Dan Lyons is a New York Times bestselling author who has spent much of his career covering technology for Forbes and Newsweek. He’s also “an inveterate overtalker, which has cost me dearly,” he writes in STFU: The Power of Keeping Your Mouth Shut in an Endlessly Noisy World. “The problem is not only that I talk too much; it’s that I have never been able to resist blurting out inappropriate things, and I couldn’t keep my opinions to myself. Often I knew even as the words flew out of my mouth that I would regret them and suffer for saying them. But I said them anyway.”
Writing the book, he told Convene, “began for me as, ‘Oh, I’m going to stop wrecking my life by saying stupid things.’ Then it was, ‘Oh, wow. If I talk less, I can be better at negotiating.’ The real breakthrough was: ‘Oh, if I sit back and I create space for others and I invite them to talk and I listen, then, I’m making their lives better. This is like a gift.’ That itself is kind of a superpower — to be someone who goes through life making the lives of the people around them better in little ways, and honestly getting better information.”
The problem is that no one teaches us how to have difficult conversations, Lyons said. “The way to have them really is to listen. It always requires intention. I do think you can get better at it with practice. It’s not like riding a bike — if you haven’t ridden a bike for 10 years, you can get on a bike and ride it. It’s more like, to me, going to the gym and lifting weights. If you stop doing it, you get weaker and weaker.”
Lyons said he mentally prepares for conversations by reminding himself to listen. “It’s hard, listening, and that active listening is not the same as hearing — really closely paying attention and sustaining that,” he said, “it’s a lot of work.”
Convene asked Lyons how some of his listening insights could make for better event experiences. Here are two of his suggestions.
IMPROVED NETWORKING. Loud networking receptions where you have to shout to be heard, Lyons said, make meaningful connections almost impossible. In more quiet environments, Lyons thinks saying four words — borrowed from “Bill Marriott, who built the Marriott chain”— is a simple way to foster better conversations. Marriott is well-known for his four favorite and most powerful words: “What do you think?” Asking that question when having a conversation about a particular topic demonstrates that you are interested in the other person, he said, “and then watch what happens — people come alive, and they become very interesting.”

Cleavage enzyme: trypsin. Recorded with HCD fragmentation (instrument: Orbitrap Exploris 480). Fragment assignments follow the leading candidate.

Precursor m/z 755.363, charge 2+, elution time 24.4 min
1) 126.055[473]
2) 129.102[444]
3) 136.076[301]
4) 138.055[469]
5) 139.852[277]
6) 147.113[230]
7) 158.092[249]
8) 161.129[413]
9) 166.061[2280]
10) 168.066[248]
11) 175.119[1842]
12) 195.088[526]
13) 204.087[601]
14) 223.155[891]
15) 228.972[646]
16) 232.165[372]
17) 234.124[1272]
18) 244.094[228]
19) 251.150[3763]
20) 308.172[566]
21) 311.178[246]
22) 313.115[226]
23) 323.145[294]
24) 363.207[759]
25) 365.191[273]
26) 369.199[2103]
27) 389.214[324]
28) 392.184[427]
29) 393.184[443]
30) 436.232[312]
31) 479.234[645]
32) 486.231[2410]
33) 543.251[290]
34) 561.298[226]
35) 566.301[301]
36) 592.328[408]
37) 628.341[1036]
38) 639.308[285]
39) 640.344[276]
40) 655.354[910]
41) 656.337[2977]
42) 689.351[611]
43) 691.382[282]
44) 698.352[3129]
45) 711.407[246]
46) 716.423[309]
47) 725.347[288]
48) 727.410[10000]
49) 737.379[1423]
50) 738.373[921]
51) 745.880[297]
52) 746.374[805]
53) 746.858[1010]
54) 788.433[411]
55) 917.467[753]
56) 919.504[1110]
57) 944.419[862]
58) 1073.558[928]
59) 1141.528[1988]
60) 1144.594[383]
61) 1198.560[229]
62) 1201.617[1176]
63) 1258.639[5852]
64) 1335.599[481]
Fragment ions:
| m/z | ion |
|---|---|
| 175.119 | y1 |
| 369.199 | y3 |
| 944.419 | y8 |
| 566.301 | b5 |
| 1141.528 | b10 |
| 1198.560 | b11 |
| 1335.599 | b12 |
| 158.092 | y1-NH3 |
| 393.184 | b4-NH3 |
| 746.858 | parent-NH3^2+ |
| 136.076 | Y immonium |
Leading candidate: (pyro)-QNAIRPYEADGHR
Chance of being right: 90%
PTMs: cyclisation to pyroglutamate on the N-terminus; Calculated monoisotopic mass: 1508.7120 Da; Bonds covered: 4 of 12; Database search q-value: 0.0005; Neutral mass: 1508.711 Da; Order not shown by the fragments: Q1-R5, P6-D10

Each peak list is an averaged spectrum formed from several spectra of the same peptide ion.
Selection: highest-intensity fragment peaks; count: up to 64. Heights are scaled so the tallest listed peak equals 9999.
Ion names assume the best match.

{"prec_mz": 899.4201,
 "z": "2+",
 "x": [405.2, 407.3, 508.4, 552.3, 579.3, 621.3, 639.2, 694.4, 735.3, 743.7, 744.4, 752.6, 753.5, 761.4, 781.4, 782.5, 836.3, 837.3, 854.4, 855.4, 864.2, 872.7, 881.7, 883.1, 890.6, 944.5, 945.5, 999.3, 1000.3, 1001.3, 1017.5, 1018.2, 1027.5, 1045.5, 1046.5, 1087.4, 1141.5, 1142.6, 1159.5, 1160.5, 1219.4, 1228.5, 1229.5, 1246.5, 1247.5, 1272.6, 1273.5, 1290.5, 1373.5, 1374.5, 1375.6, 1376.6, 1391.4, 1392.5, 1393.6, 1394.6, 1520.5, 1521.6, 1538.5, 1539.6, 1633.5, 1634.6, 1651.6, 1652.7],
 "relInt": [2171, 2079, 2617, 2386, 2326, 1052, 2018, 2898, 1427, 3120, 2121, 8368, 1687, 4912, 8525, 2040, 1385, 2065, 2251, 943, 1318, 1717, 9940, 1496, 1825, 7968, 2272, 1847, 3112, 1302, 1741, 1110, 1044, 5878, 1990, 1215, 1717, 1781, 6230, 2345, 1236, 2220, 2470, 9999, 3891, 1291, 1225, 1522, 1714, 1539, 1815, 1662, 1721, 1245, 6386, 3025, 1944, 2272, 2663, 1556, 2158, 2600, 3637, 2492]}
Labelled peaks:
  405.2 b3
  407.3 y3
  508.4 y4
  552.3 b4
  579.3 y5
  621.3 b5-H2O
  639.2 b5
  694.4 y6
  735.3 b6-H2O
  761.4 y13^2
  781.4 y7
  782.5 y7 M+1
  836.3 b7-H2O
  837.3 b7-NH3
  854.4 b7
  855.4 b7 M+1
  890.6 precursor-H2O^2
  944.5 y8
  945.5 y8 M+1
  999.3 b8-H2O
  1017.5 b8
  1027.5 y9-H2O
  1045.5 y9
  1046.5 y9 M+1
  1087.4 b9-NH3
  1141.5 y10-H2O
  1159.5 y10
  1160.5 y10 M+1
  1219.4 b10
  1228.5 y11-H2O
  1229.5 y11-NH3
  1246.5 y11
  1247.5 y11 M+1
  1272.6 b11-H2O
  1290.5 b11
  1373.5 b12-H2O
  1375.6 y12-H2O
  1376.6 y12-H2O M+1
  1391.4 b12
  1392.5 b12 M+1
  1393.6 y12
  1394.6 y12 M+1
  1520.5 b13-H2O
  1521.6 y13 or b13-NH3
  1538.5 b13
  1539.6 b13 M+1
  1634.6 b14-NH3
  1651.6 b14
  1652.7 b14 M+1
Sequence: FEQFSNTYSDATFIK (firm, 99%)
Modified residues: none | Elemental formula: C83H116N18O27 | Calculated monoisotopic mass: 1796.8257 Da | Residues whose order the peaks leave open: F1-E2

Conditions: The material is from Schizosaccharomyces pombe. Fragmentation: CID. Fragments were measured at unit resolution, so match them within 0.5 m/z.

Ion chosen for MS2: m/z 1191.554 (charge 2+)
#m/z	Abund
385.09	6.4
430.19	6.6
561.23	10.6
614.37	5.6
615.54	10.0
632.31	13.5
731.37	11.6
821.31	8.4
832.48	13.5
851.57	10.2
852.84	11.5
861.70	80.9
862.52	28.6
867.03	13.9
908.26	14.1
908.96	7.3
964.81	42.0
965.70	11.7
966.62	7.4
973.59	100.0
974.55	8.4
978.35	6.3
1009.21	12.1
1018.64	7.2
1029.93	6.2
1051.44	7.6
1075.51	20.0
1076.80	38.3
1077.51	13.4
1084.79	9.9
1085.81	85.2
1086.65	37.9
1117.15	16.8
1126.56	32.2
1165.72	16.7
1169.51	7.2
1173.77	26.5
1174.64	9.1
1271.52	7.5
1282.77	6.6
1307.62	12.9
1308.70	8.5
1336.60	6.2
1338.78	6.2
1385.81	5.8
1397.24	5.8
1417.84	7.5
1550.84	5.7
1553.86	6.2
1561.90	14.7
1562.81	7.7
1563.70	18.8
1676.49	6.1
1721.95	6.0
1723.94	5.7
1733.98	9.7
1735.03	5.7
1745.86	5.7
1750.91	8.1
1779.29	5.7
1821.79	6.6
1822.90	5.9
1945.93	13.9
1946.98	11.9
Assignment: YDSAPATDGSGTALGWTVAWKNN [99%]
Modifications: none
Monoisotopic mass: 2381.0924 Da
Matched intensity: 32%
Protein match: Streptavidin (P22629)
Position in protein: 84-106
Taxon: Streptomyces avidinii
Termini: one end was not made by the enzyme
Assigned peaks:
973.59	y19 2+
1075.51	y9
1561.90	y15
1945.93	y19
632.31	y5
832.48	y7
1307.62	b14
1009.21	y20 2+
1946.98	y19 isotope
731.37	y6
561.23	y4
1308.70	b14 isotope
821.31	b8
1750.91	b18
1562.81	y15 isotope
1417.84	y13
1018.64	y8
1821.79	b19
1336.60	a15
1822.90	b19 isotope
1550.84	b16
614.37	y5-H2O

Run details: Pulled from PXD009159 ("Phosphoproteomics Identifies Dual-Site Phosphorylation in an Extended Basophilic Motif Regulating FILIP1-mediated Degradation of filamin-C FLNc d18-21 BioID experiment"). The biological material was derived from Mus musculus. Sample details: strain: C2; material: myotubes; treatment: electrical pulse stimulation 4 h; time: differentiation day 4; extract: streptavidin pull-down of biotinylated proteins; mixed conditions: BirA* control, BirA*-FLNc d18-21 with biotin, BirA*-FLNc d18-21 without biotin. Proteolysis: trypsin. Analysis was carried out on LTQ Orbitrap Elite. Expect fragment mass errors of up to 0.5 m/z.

HELPING WOMEN SPEAK UP. “Men are the champions of overtalking — and talking over,” Lyons writes in STFU. “We bulldoze. We hog the floor. We mansplain, manterrupt, and deliver manalogues.” Lyons shares in the book how he once saw his wife get “bullied by a guy during the Q&A period after she presented a conference paper. He talked over her, interrupted her, wouldn’t let her speak, and practically shouted at her. Afterward, when I told her how outraged I was, she said, ‘Don’t you know? This happens to women all the time.’”
Lyon’s wife’s experience provides one explanation for why, according to a number of studies, women ask fewer questions than men during the Q&A part of sessions. He surmised that women are “so used to having this experience where if they speak up, they’re going to be interrupted or talked over, and after a while, maybe you just give up, or you become gun-shy,” he said. One way to remedy this, Lyons suggested, is for speakers to intentionally “solicit input from the women in the meeting who maybe are reluctant to speak up.”
He added: “Women on the Supreme Court get interrupted more than men. Even very powerful women are interrupted by the people who are petitioning them, by the lawyers who are petitioning the Supreme Court. Can you imagine? You interrupt the judge you’re trying to persuade. I think it’s all about oppression — a way of silencing women. There’s one theory that says women need to just speak up and interrupt more and assert themselves more. I feel like the onus is also on men to shut up. It’s the whole point of my book: to shut up and create space, and to be intentional about it.”
Michelle Russell is editor in chief of Convene.
This article and those listed below are part of Convene’s January/February 2024 issue cover and CMP Series story package.